This morning I read a couple of posts on Facebook that both set out clear and reasonable concerns regarding the work of journalists and their comments in broadcasts or published in printed settings. Just like Politicians the claims and arguments of journalists require a great deal of care to avoid misrepresenting the true issues that they claim to be putting forward for their readers or the people who listen and watch. One of the challenges that journalists face is that their words often get edited and in the case of the printed media their headlines get written by other people and of course in all settings there are more hidden people who influence what the journalists do and what they put forward. My view is that some of the time the journalists who are asking questions from TV screens to Ministers who are presenting daily comments about COVID-19 do get things wrong. Any live aspects will be more challenging. However sometimes they get things spot on which is always very impressive. Inevitably there is a much larger section of time where they may not be as accurate or effective as we would all like, but they are simply dealing with a daily requirement and most of us are far from perfect in what we do most days of the week whatever we do for our working lives. So when Lord Sugar mades his claim that focuses on a number of individuals such as:
A message to all our Negative UK Press – including Laura Kuenssberg of the BBC, Robert Peston of ITV, Beth Rigby of Sky, Piers Morgan of ITV, James O’Brien LBC, BBC News in general and all the other general UK press….We do not want or need blame….They got the “mood” wrong in the Referendum, Brexit, General Election and now this Coronavirus crisis.
It raises all sorts of challenges as of course each of them gets things well, wrong and in between. I would be honest that I find Piers Morgan wrong far more often than any of the others, but then I also find Alan Sugar wrong many times when he speaks and he often seems very arrogant when he is in public settings. Some people find Kuenssberg wrong more often than I do and no doubt the others too. However I do agree with Sugar that over the COVID-19 period, that “we do not want constant criticism of our Government”. That said all of the journalists need to be able to criticise the Government some of the time, partly because the Government is presenting its approach over COVID with no scrutiny from anyone else and so this puts the journalists in a very difficult position. There are certainly some serious problems that have emerged over the last few weeks from the Government and someone needs to challenge these or else we will be in a very unreal setting. Equally there are some very questionable pieces of journalism that need to be raised as being unfit for purpose.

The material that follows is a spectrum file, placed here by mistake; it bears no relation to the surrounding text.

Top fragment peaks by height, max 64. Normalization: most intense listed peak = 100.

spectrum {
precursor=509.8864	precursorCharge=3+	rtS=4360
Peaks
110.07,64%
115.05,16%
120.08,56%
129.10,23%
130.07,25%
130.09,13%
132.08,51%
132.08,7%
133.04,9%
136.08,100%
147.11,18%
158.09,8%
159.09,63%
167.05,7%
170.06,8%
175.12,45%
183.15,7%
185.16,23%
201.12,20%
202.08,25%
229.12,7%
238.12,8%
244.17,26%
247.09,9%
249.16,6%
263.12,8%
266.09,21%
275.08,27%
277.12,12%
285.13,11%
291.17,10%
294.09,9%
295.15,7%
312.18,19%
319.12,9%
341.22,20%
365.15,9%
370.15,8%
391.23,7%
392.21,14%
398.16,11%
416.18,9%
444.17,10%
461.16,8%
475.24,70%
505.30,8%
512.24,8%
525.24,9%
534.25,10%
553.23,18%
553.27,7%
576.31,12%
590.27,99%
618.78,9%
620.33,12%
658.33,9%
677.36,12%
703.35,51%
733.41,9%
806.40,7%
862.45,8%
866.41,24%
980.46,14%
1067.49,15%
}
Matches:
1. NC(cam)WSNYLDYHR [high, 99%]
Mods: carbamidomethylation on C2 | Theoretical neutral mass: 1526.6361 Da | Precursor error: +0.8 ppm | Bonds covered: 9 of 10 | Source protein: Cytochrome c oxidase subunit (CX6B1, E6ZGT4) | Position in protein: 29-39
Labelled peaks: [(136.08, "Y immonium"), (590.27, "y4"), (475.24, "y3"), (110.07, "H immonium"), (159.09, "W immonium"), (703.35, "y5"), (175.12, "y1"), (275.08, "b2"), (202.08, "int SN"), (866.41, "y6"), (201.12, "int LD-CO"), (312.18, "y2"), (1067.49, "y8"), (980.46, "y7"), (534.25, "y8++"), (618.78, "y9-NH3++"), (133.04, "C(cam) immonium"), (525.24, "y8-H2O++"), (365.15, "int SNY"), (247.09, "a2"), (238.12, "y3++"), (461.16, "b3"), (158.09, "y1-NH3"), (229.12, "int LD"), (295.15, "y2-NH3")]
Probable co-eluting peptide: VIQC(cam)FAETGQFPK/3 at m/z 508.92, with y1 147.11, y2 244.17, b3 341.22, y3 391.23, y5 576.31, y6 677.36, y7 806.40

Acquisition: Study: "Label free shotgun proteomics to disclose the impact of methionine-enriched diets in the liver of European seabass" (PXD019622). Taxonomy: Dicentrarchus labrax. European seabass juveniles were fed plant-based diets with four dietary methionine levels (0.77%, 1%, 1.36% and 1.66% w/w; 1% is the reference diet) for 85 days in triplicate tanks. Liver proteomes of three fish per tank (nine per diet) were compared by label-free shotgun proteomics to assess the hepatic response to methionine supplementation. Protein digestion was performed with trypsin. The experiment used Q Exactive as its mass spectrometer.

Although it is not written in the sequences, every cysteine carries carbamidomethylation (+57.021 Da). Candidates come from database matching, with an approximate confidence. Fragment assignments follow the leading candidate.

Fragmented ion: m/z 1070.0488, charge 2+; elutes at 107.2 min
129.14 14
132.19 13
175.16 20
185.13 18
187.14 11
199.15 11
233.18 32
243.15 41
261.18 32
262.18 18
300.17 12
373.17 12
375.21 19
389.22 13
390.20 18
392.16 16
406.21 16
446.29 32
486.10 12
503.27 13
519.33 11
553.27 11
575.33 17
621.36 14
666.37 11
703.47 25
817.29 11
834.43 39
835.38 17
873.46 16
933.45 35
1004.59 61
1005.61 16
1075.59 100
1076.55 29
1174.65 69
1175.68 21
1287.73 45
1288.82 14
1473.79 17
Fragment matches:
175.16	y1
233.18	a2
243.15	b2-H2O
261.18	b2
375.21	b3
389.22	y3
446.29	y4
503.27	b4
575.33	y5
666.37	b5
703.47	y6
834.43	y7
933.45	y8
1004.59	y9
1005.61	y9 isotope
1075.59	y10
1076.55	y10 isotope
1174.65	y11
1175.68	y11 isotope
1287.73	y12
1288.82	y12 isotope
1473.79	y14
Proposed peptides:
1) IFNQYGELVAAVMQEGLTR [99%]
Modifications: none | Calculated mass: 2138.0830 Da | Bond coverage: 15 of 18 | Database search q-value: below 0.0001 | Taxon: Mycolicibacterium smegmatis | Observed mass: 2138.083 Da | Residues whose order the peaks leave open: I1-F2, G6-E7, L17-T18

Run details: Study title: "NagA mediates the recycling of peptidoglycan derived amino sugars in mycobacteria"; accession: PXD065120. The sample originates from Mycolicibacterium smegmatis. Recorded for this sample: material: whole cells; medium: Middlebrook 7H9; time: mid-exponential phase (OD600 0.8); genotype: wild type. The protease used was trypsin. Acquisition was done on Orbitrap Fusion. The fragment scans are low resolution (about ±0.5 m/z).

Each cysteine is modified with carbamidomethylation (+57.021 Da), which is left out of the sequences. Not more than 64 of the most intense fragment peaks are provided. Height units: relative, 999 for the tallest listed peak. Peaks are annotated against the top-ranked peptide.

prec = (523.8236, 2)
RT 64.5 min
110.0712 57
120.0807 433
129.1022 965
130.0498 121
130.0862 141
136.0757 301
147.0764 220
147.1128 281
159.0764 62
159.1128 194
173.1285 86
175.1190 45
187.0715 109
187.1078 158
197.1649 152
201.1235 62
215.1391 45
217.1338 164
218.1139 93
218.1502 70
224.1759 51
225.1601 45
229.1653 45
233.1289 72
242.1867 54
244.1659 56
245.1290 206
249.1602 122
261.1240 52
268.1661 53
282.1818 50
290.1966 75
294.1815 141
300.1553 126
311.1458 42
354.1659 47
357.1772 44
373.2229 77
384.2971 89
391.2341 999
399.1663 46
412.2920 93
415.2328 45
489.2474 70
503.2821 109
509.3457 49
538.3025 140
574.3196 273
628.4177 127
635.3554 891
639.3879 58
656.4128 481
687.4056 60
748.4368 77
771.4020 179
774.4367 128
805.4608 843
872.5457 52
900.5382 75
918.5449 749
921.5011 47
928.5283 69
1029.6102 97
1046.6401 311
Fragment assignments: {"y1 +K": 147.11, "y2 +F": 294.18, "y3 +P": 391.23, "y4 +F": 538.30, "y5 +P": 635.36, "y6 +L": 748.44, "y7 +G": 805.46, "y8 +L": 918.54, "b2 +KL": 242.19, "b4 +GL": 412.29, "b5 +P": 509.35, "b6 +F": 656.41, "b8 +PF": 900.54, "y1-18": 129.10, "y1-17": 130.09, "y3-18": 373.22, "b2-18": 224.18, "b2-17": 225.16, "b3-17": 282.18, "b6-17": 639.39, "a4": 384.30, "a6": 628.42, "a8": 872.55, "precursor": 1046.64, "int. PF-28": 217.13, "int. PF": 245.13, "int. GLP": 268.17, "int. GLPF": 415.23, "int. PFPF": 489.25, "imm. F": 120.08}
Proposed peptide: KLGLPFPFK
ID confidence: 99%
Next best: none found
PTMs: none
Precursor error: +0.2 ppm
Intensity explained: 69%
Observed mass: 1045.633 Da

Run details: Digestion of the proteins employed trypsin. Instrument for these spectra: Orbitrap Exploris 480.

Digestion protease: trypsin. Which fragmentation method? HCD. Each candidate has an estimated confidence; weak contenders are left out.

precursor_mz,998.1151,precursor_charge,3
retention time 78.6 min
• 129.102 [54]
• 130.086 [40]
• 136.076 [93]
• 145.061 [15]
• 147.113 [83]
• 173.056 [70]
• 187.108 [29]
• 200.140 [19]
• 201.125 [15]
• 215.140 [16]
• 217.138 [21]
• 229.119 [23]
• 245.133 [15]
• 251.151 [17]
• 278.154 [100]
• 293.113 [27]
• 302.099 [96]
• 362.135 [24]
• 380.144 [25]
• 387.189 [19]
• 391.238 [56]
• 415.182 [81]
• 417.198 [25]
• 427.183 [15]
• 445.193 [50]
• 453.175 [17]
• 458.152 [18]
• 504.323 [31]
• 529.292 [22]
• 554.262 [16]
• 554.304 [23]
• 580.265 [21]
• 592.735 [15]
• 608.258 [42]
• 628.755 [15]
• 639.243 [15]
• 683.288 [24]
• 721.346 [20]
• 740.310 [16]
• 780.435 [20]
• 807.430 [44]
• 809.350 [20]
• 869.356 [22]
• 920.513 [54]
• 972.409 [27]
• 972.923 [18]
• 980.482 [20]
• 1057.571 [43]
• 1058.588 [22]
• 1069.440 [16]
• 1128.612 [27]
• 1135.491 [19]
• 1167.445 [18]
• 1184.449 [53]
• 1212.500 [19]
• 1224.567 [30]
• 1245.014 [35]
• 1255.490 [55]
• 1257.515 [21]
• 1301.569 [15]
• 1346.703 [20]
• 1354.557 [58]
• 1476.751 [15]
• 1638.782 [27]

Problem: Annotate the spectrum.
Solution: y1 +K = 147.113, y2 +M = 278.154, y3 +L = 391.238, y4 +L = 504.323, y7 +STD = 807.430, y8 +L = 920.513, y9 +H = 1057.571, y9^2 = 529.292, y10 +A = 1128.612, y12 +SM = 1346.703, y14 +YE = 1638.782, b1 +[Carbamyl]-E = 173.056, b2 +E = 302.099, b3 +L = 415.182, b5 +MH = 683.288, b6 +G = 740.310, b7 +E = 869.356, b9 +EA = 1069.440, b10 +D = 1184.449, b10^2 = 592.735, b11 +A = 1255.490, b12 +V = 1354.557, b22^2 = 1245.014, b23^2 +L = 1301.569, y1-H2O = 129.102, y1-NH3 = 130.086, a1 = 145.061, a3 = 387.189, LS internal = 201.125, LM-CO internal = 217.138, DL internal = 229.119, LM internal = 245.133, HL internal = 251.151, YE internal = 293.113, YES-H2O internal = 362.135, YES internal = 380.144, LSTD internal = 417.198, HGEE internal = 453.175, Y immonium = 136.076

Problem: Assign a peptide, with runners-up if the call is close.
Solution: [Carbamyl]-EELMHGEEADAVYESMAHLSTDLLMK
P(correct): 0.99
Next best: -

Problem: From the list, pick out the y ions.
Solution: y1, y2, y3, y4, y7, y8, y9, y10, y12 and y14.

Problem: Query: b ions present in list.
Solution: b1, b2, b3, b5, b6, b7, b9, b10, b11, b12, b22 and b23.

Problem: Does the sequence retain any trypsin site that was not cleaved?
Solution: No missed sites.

One of these came today in the Daily Mail from two journalists, Jason Groves and Josh White in a front page article which claims that the Trade Unions who are responsible for caring for the teachers in our Schools are actually causing them problems because they would like to go back to work to allow the pupils to start back. This article raises several challenges for me. One of course is that members of the National Union of Journalists may know that Trade Unions can make mistakes too, and can on occasions be too militant, but that they are primarily in place to protect the workers, whether they are teachers or journalists. If it was clear that most teachers were keen to return to Schools on the same basis as they left back at the end of March, then of course this piece might be accurate. However many teachers are far from convinced that they can teach classes of 15 pupils, or that their classrooms can be arranged with 2m gaps or that their pupils will stay apart during the times when they are out of the classroom during breaks. Indeed I know of many teachers who are very nervous about their own health if they have schools that are full or even half full of pupils, some of whom might be carriers of COVID-19 and whose behaviour may mean that the condition will be transferred to the teachers very quickly.
Perhaps Alan Sugar could spend some of his time reflecting on the challenges that our Ministers are presenting as well as on the problems that some of our journalists are causing. Perhaps Jason Groves and Josh White could spend some time volunteering in Schools to find out what teachers do genuinely care about and then they will discover that the NUT and other trade unions, just like the NUJ are wanting to care for the people they represent, most of the time and that most teachers at the moment do not support the view of their front page. Indeed I am very irritated by this article, but then like my friend I would usually ignore the Daily Mail which is clearly far more damaging than the BBC ever is.